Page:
Creating an Integrated Security System with the CSA STAR Program

Creating an Integrated Security System with the CSA STAR Program

Blog Article Published: 07/13/2020

By John DiMaria, Assurance Investigatory Fellow, Cloud Security Alliance

The more complex systems become, the less secure they are, even though security technologies improve. There are many reasons for this, but it can all be traced back to the problem of complexity. Why? Because we give a lot of attention to technology, and we have increased silos of a plethora of regulations and standards. Therefore, we become fragmented and too complexed.

In this blog, I’ll be discussing ways to address this problem by leveraging frameworks and systems that map to multiple certifications and industry standards. In particular, I’ll be discussing how the CSA STAR program fits in with other certification schemes and how you can leverage it to help reduce complexity.

“The adversary works in the world of the stack, and that complexity is where they thrive”.

~Ron Ross, Senior Scientist and Fellow at NIST~

Indicators of Complex Systems

Complexed systems create more security risk because they:

  • Have more independent processes, interfaces and interactions.
  • Have more interfaces and interactions and create more security risks.
  • Are harder to monitor and have visibility into, which creates untested, and unaudited portions.
  • Are harder to develop and implement securely.
  • Are harder for employees and stakeholders to understand and be trained in.

Cloud service providers are forced to comply with a plethora of standards, frameworks and regulations. This causes complexity and compliance fatigue, along with increased risk and resource allocation issues. Many of the controls across these platforms are similar and cross over, but because they are individual requirements, many organizations manage them in silos. This causes confusion as interpretation issues become a huge debate.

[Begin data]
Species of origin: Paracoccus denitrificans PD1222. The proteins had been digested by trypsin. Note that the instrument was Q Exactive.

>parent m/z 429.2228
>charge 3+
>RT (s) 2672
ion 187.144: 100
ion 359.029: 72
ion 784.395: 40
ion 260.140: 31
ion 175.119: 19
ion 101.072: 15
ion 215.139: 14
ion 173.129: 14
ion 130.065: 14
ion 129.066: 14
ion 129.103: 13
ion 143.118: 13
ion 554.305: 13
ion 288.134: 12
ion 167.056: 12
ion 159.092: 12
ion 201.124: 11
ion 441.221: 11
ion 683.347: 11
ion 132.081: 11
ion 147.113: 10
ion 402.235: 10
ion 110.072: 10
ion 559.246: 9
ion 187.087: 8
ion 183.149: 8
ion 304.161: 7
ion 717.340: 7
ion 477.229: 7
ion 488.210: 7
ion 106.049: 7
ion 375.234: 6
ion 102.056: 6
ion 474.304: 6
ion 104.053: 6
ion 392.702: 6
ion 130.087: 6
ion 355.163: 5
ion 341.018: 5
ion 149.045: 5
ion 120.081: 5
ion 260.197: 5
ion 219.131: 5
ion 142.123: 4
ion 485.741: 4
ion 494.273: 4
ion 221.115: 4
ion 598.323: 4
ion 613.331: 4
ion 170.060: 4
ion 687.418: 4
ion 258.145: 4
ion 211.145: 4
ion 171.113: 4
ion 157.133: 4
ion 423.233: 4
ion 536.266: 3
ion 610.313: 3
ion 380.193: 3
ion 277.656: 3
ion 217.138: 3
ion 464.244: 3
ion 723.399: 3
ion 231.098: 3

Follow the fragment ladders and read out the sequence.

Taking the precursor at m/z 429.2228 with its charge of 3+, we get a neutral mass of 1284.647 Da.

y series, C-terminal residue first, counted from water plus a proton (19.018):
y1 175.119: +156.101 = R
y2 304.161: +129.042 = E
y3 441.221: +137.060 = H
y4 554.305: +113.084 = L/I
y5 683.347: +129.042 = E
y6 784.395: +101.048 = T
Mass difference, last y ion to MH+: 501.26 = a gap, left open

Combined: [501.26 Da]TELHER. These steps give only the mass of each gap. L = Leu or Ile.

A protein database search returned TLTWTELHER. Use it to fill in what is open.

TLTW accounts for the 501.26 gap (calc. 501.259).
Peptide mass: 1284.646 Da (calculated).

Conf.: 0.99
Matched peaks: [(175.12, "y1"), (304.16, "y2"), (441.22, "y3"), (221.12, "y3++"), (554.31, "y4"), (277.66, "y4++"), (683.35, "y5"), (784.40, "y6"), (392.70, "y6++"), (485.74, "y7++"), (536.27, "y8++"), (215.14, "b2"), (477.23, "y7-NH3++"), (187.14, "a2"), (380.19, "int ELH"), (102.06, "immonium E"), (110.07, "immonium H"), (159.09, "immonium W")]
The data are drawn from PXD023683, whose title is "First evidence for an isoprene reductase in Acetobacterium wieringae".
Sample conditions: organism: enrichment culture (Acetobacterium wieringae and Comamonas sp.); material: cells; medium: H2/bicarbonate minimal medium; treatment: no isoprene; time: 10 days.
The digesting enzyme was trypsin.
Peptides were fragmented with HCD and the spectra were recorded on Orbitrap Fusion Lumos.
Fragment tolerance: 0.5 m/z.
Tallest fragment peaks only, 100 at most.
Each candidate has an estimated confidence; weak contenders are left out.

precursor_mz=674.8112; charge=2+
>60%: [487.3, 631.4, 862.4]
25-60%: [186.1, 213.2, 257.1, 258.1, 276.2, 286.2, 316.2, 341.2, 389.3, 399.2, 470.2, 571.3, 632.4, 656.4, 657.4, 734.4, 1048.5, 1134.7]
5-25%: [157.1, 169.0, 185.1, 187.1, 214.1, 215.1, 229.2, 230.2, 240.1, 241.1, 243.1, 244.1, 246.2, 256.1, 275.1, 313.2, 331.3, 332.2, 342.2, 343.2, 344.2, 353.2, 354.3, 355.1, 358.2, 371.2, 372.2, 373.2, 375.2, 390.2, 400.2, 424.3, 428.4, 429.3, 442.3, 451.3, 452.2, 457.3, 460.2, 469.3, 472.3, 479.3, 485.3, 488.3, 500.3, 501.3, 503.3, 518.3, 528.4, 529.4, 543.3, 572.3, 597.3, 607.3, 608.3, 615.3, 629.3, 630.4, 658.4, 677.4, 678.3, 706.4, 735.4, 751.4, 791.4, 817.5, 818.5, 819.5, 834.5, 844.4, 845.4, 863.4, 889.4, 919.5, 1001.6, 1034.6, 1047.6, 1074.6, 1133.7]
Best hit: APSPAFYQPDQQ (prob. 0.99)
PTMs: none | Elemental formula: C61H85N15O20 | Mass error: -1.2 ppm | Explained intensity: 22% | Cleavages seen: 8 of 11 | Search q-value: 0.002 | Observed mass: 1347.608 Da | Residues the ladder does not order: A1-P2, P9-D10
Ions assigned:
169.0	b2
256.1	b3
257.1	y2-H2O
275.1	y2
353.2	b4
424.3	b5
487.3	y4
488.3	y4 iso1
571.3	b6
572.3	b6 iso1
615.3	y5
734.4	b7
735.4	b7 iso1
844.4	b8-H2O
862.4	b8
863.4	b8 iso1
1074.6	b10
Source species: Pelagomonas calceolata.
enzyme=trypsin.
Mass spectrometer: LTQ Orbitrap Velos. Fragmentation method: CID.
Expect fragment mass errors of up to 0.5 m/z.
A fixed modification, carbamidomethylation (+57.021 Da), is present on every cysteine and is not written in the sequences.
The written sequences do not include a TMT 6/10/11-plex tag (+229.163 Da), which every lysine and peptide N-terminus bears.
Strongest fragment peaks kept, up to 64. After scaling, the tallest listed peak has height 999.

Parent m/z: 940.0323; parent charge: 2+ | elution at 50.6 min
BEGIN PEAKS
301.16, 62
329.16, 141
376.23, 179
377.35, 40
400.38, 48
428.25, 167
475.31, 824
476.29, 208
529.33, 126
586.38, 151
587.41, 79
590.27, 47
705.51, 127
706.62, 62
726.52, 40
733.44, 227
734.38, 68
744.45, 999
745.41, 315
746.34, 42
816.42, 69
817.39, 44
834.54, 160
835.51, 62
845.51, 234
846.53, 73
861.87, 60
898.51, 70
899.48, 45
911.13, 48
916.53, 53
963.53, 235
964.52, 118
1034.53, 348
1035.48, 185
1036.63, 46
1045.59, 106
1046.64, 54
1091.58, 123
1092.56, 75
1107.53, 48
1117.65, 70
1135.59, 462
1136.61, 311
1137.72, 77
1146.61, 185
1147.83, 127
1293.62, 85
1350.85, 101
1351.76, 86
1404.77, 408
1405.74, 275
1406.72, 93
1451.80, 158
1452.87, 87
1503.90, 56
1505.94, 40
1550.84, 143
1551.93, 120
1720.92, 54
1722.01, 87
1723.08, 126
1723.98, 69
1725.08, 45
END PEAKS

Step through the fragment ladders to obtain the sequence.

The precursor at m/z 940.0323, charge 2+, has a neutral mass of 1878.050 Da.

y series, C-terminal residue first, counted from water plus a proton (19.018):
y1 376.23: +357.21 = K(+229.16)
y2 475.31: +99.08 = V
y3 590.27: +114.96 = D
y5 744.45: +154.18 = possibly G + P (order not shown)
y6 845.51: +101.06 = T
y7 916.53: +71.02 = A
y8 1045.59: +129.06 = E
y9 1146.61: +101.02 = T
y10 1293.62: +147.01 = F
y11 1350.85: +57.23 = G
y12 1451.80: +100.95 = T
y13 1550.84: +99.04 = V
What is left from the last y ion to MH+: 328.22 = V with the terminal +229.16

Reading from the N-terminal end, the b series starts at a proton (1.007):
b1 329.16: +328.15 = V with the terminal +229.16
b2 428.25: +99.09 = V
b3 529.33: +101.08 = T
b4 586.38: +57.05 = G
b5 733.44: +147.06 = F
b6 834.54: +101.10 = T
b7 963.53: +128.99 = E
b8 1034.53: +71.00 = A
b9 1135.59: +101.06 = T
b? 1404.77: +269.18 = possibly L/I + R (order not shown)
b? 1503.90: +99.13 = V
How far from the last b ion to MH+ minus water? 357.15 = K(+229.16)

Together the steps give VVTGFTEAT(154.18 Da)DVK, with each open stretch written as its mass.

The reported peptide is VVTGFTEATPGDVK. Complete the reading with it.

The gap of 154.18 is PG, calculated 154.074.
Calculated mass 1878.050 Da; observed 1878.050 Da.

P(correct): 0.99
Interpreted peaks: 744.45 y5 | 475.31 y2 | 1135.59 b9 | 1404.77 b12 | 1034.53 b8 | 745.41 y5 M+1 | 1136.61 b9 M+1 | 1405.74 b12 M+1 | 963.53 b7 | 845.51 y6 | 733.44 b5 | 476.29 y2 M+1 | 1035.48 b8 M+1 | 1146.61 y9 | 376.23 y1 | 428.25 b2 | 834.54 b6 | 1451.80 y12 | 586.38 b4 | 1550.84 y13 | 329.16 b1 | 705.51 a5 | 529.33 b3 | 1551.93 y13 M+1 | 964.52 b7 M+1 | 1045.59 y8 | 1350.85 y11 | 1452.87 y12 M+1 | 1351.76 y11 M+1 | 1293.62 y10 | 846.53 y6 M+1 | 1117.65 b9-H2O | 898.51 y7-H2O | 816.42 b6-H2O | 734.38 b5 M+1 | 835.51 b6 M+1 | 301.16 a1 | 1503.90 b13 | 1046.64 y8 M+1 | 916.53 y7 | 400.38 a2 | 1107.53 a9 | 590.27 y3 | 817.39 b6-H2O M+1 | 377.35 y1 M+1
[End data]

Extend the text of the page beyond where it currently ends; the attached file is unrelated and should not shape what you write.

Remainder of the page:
Business benefits of integrating your security systems

An integrated security system helps alleviate some of the challenges listed above by enabling organizations to align their processes and procedures into one complete framework that can help to deliver their objectives effectively and efficiently.

The system integrates all components of a governance, risk and compliance program into one coherent system linking boundaries between processes and creating seamless connections between its requirements and internal controls.

By using a single system for the ongoing management of risks and compliance, greater visibility into regulatory, legal, and information security obligations can be achieved., It also makes it easier to identify overlapping requirements which enables controls to be better designed and implemented. Ultimately this all results in better assurance being provided to the organization.

CSA best practices play an important guidance role in the creation of such a system and supports setting the objectives, monitoring the performance and ensuring metrics are aligning your operations to top management strategic thinking.

Why integrated security systems?

  • Improve consistency within the organization
  • Avoid duplication and gain cost savings
  • Clarify allocation of responsibility
  • Focus the organization onto business goals
  • Absorb informal systems into formal systems
  • Optimize staff training and development

Using CSA STAR to integrate your security systems

Since it maps to multiple standards and regulations, the CSA STAR Program can be leveraged as an organization’s integrated security system.


The STAR Program is based on three pillars that allow this integration:

  • Technical standard and best practices
  • A Certification framework
  • A public repository and database

Each of the STAR pillars offer organizations tools to establish and maintain an effective and efficient cloud security and privacy governance and compliance posture.

Figure 1

The STAR Program is facilitated by the Cloud Control Matrix (CCM). The CCM has 16 domains and 133 controls (Figure 2). These cover a range of areas from the application, data center, and mobile security through to security incident, supply chain and threat management. These domains are then backed by 133 individual controls within the CCM that are mapped to over 40 different frameworks and regulatory requirements.